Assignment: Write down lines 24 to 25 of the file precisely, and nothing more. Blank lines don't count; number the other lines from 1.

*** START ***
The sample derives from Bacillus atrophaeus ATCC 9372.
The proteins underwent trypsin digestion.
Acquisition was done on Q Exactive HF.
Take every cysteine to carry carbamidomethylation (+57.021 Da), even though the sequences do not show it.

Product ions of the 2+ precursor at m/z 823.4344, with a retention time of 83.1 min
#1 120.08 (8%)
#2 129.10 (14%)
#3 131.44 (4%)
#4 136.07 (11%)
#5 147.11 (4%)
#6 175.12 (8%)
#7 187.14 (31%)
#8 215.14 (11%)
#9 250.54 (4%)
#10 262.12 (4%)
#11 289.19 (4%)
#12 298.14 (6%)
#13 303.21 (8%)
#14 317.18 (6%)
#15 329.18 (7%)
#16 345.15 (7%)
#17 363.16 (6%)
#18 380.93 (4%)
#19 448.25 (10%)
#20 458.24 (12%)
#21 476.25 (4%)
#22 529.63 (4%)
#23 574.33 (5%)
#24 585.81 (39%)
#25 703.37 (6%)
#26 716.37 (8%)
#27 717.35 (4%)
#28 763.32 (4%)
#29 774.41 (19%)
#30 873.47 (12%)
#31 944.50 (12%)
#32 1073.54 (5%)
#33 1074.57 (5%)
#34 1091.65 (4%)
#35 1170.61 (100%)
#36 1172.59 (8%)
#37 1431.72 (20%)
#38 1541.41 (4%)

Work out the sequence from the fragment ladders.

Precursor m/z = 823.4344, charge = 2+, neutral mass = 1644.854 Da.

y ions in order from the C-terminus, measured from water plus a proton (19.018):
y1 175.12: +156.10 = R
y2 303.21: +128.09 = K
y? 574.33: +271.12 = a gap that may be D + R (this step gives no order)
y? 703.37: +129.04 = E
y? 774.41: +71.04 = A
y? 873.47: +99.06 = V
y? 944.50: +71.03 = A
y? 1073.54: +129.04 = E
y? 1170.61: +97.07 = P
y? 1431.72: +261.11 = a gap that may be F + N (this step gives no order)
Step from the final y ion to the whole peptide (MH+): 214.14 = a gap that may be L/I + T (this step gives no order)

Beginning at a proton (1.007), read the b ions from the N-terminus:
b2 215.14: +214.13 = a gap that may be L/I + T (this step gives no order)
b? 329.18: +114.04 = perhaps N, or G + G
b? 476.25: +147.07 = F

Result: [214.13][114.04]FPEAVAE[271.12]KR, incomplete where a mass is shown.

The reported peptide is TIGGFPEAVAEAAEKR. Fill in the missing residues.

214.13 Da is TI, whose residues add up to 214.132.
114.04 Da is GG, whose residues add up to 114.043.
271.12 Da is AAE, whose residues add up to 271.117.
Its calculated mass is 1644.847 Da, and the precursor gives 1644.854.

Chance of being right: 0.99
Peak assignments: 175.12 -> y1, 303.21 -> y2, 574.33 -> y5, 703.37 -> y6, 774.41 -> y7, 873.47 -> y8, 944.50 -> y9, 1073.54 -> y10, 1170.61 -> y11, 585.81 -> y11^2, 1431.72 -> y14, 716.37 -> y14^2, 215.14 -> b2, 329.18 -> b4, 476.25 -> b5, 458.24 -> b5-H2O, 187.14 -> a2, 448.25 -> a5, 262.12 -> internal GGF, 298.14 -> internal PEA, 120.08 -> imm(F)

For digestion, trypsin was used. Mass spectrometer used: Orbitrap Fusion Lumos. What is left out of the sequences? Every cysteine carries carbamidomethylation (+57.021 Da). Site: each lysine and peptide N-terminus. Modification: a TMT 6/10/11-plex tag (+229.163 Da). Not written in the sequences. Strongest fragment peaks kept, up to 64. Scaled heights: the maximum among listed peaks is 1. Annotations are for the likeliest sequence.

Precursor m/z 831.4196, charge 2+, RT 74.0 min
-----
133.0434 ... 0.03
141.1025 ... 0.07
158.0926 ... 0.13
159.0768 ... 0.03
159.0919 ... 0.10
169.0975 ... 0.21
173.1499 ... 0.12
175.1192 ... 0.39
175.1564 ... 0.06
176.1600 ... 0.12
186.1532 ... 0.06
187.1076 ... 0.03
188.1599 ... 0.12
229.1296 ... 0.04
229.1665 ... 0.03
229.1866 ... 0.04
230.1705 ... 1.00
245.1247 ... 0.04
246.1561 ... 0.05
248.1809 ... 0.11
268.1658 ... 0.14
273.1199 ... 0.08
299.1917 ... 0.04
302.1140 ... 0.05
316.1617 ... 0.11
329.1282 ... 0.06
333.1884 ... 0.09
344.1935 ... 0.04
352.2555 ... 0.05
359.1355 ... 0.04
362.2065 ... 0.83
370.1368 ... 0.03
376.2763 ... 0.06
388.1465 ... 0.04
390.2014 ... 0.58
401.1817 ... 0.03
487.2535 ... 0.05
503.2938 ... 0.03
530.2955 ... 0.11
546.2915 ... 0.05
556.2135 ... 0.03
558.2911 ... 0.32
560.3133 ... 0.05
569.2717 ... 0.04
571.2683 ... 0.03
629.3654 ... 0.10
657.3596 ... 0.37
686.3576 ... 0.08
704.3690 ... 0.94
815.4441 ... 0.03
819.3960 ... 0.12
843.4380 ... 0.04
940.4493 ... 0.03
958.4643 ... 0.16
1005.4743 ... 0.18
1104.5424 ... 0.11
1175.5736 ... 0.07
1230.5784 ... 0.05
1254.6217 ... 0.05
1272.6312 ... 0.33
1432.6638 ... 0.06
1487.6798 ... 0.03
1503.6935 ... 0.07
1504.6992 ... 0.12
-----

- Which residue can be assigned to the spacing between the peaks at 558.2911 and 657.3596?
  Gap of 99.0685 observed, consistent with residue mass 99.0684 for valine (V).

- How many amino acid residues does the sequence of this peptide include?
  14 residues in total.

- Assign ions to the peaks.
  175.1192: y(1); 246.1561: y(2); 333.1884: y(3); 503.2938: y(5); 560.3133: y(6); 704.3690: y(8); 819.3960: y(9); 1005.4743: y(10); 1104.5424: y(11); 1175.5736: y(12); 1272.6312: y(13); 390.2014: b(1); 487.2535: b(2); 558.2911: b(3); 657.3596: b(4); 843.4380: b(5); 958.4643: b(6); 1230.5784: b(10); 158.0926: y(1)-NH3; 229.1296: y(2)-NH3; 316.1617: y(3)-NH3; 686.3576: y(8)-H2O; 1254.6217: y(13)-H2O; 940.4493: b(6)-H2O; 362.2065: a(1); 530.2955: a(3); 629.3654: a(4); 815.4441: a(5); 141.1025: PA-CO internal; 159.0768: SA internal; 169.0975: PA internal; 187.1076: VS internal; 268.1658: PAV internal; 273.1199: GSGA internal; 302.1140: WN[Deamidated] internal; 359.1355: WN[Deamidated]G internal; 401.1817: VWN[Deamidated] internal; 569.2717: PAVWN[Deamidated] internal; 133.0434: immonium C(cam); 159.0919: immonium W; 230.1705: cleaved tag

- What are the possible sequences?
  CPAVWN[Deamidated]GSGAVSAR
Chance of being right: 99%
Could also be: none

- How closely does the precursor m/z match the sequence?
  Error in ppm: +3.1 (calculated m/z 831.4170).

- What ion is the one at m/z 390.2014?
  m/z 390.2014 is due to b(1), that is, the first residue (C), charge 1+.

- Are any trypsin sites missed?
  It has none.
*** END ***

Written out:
#19 448.25 (10%)
#20 458.24 (12%)